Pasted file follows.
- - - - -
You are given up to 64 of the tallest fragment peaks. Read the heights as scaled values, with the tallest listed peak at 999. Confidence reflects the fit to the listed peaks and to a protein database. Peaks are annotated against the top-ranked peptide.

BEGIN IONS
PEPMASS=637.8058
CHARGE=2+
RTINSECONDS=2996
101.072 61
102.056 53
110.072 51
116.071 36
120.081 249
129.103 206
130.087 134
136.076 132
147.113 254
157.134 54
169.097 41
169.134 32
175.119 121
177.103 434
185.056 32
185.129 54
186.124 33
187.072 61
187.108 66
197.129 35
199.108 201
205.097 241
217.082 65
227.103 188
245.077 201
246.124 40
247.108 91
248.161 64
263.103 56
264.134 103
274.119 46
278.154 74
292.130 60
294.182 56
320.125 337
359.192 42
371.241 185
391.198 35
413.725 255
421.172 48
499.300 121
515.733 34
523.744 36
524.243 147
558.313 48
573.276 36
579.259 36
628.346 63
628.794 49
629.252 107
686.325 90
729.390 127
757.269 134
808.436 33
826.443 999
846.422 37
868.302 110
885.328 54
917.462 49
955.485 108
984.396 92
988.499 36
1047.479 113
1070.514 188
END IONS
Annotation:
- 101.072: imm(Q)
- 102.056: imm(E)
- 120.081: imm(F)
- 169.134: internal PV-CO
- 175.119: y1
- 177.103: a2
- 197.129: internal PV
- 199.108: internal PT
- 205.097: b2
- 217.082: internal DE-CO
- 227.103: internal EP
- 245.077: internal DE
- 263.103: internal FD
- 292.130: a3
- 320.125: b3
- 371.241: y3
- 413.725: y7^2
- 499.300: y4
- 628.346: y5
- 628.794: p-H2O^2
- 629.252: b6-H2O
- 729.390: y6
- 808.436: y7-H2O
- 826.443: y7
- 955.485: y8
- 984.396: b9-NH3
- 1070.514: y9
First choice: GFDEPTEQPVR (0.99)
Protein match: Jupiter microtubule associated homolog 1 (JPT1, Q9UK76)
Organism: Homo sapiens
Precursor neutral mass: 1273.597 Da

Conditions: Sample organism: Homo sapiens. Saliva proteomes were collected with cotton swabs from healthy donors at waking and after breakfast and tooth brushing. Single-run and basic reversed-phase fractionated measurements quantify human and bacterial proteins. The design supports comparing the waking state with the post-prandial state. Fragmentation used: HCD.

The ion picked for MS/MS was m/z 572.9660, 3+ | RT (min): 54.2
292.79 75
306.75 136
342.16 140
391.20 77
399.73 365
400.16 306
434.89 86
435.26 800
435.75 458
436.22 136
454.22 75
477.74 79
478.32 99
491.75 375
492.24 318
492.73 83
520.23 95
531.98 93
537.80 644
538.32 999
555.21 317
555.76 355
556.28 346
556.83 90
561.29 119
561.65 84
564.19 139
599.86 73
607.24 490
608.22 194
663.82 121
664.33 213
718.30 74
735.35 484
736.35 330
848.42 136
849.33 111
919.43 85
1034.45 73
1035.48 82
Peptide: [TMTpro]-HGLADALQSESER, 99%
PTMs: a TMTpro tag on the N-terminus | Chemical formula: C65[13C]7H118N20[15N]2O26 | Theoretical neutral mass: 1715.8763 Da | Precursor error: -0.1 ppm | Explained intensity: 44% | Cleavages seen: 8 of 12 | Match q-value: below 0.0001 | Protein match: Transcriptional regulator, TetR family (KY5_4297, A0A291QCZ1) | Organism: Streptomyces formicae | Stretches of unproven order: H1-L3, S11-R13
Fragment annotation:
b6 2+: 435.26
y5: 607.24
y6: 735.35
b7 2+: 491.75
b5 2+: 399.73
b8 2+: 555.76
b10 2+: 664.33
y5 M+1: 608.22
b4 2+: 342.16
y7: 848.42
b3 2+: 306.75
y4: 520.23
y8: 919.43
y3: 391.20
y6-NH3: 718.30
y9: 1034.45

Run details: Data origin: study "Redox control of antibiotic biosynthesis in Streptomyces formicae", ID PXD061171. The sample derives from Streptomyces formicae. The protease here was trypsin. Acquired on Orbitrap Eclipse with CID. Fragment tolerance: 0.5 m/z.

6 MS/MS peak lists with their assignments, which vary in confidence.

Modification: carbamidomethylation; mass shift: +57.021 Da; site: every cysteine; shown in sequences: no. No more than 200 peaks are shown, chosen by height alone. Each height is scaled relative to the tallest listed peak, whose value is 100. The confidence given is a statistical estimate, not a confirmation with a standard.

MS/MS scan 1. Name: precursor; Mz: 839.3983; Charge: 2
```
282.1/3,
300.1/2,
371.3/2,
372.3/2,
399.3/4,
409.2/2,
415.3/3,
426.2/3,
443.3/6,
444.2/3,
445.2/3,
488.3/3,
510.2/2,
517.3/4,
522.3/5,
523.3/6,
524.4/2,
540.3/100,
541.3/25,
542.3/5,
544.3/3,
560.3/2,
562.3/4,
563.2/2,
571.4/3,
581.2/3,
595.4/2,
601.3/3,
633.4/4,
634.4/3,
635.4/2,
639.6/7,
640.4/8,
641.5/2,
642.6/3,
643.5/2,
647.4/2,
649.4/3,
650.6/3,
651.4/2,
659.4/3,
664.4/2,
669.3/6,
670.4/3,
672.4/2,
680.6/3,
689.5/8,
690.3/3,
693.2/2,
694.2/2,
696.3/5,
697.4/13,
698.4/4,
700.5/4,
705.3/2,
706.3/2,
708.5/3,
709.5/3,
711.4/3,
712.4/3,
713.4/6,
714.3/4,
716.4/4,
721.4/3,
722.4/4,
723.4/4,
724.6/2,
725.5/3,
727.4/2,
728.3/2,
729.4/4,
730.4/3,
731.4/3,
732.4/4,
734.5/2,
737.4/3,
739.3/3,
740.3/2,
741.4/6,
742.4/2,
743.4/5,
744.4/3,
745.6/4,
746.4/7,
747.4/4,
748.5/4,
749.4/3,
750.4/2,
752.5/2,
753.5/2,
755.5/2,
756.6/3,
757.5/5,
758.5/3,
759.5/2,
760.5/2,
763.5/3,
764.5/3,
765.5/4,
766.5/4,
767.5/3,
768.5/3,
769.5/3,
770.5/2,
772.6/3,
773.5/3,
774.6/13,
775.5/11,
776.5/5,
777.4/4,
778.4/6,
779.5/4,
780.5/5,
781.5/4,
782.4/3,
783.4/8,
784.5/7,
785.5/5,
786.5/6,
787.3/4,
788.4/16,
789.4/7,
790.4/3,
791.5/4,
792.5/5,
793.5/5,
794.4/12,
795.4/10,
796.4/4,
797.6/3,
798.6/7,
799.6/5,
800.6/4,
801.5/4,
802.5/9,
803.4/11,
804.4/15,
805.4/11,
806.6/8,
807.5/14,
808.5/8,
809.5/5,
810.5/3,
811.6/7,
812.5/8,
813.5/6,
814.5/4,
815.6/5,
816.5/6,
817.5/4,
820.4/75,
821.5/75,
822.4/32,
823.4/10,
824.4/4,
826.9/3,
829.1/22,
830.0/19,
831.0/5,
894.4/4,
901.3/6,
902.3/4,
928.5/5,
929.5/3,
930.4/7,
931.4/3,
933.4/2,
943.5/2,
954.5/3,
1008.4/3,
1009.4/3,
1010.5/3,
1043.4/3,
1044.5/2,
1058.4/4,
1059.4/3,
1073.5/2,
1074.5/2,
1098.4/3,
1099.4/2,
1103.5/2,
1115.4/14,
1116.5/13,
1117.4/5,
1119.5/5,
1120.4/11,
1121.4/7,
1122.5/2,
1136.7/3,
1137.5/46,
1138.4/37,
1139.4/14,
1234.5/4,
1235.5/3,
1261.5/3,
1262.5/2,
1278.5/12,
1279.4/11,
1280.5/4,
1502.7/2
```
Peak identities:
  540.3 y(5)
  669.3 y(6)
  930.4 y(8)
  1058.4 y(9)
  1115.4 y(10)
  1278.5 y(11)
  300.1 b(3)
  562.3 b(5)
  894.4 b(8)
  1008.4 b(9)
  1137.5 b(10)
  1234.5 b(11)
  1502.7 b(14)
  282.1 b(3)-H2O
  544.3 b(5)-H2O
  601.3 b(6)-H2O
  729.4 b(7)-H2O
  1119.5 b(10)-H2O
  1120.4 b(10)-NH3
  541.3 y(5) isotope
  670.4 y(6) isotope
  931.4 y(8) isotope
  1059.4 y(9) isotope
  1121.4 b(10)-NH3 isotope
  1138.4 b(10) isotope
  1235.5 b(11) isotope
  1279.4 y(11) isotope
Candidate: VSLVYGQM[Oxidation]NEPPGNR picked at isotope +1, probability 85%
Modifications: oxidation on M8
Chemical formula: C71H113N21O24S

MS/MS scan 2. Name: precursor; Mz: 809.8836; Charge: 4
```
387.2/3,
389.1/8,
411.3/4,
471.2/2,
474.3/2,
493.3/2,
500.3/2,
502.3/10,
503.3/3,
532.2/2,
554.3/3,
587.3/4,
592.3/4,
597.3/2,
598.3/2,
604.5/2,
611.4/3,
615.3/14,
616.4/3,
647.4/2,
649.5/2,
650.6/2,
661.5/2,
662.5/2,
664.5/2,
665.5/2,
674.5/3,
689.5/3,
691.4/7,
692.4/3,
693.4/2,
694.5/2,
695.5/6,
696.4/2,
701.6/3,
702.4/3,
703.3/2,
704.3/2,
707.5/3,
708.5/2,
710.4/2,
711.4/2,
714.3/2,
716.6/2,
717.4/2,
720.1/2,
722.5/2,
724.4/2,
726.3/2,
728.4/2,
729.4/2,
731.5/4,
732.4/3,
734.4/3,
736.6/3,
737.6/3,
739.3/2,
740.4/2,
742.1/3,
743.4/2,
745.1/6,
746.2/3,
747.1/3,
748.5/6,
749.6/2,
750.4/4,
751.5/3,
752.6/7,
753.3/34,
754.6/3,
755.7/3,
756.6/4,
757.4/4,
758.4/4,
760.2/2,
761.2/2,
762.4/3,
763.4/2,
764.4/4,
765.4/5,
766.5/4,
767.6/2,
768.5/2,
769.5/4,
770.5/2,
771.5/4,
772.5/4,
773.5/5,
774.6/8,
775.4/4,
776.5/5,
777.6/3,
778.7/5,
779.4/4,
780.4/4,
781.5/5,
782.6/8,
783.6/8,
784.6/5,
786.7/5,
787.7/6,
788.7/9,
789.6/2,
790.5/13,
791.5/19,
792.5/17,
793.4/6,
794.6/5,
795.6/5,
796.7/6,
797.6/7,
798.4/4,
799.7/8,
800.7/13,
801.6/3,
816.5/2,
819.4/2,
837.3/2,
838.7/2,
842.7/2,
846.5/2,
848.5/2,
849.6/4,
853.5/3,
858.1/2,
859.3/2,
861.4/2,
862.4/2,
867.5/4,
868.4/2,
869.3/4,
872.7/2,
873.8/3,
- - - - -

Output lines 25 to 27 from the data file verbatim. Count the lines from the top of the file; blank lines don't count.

197.129 35
199.108 201
205.097 241